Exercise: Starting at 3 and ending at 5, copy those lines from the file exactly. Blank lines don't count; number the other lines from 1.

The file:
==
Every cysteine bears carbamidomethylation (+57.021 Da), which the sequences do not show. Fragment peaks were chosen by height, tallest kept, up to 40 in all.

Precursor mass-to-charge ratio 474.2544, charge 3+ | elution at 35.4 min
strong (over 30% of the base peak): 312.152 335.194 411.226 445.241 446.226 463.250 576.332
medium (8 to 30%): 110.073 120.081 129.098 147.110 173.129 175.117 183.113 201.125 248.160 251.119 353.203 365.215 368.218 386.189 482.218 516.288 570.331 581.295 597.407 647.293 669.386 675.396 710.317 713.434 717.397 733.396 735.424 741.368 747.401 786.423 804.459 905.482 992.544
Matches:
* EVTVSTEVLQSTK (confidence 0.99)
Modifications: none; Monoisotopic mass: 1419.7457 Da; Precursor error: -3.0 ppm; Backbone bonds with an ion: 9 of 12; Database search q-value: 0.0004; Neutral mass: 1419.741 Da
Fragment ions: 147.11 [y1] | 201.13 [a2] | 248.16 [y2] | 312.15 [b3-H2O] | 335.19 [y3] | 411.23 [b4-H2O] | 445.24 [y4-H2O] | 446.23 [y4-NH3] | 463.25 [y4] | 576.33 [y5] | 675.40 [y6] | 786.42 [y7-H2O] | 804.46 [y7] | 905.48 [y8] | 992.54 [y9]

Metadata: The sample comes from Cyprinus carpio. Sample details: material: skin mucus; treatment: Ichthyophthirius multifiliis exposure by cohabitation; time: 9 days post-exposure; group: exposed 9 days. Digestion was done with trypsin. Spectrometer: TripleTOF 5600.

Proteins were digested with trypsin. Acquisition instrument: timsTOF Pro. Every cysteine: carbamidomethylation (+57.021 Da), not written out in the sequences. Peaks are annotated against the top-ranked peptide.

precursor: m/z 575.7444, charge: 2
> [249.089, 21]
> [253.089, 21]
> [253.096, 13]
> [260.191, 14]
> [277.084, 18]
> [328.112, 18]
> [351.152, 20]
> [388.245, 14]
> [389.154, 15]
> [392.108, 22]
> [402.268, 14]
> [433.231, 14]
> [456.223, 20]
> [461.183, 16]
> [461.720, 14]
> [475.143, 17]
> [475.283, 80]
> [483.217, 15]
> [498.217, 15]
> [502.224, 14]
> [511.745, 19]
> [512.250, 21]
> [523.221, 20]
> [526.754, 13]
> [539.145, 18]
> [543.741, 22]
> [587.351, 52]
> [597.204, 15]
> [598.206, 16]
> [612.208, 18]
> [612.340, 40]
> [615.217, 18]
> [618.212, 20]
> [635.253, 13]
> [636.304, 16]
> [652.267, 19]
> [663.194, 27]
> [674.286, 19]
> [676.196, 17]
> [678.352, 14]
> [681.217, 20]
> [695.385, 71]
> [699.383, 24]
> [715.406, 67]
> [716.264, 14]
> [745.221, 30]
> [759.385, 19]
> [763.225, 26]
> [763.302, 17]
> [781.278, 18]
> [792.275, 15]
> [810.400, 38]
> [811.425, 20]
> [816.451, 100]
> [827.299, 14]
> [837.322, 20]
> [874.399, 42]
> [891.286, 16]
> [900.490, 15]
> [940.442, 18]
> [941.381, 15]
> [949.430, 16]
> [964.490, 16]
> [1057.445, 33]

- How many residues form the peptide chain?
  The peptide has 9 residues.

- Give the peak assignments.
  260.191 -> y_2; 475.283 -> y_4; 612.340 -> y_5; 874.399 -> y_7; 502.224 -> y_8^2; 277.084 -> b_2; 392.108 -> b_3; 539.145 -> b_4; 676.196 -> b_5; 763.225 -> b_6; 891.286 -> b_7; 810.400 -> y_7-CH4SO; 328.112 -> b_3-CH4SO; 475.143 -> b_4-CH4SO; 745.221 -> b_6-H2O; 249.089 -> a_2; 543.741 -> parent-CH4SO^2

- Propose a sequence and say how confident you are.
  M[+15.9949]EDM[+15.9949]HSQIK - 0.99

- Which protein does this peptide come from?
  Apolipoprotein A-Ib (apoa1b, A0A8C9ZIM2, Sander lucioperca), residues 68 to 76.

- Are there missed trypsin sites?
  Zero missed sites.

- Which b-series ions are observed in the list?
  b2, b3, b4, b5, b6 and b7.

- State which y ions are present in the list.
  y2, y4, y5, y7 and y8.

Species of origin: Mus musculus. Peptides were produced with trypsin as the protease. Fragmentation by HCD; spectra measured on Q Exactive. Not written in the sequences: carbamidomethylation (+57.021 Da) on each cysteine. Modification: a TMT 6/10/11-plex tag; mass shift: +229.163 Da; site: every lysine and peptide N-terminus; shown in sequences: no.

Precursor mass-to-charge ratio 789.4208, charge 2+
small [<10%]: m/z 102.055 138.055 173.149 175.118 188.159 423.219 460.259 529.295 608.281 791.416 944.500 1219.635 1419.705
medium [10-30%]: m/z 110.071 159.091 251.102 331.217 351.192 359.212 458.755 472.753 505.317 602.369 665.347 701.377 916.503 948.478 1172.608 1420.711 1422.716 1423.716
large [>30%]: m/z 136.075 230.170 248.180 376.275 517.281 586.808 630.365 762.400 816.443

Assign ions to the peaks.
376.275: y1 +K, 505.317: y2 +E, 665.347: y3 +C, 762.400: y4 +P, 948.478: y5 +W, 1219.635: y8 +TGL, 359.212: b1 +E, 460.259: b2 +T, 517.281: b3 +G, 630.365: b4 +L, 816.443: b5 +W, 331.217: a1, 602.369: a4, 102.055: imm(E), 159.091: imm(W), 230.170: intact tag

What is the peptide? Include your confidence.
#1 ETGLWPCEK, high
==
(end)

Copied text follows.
strong (over 30% of the base peak): 312.152 335.194 411.226 445.241 446.226 463.250 576.332
medium (8 to 30%): 110.073 120.081 129.098 147.110 173.129 175.117 183.113 201.125 248.160 251.119 353.203 365.215 368.218 386.189 482.218 516.288 570.331 581.295 597.407 647.293 669.386 675.396 710.317 713.434 717.397 733.396 735.424 741.368 747.401 786.423 804.459 905.482 992.544
Matches: